It’s an understatement to say that people are very focused on gas prices, particularly when they rise. Of course, as gas prices increase, the value of vehicles getting more miles per gallon also increases. Is the extra that buyers are willing to pay for fuel efficient vehicles related to what they might save in fuel costs? N.C. State University economist Mike Walden responds.
“Well, conceptually you might think the answer is yes, but until recently, we really haven’t had any empirical evidence of that.
But recently, a couple of economists examined actually millions of auto transactions — auto purchases — and they used that examination to try to see if people are willing to pay, for example, a dollar more per vehicle in order to save a dollar in future fuel prices. And so without getting into details of how they calculated savings in future fuel prices because of course, that’s going to be related to forecasts, and you have to look at how long a person is going to drive a vehicle, etcetera; it’s a rather complicated process.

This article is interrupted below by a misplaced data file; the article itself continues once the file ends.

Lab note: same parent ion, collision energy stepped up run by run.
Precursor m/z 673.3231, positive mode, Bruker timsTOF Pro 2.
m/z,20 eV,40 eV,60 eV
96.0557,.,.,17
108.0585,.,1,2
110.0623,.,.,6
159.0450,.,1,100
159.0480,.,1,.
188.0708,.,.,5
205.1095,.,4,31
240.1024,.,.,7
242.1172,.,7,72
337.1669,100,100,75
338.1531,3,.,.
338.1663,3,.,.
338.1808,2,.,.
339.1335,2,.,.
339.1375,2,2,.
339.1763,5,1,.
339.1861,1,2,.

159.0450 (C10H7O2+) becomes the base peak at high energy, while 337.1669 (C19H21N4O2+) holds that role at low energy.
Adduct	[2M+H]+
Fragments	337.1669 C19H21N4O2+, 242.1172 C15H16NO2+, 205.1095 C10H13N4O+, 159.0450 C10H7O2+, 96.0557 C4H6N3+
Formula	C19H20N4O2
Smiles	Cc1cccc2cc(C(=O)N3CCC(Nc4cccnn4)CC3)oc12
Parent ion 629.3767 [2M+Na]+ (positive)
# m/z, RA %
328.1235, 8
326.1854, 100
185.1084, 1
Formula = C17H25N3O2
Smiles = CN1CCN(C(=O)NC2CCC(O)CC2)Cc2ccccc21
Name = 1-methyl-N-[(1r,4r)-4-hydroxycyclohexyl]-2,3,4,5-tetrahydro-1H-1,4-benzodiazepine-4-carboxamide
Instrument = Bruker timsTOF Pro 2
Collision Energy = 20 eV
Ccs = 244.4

Anyway, they came to the conclusion that on average, buyers are willing to pay about 76 cents more for a vehicle today in order to save a dollar in fuel costs in the future. So, it’s not quite one for one. I would argue this is pretty close, because again, there is a lot of uncertainty in the calculation of what you’re going to save for fuel costs.
No one knows exactly what fuel prices are going to be. People are going to trade off saving money in the future for having that money today in different ways. Now, one other result from their study, they found that it took buyers about six months to adjust the value that they put on a fuel efficient vehicle in relationship to changes in gas prices.”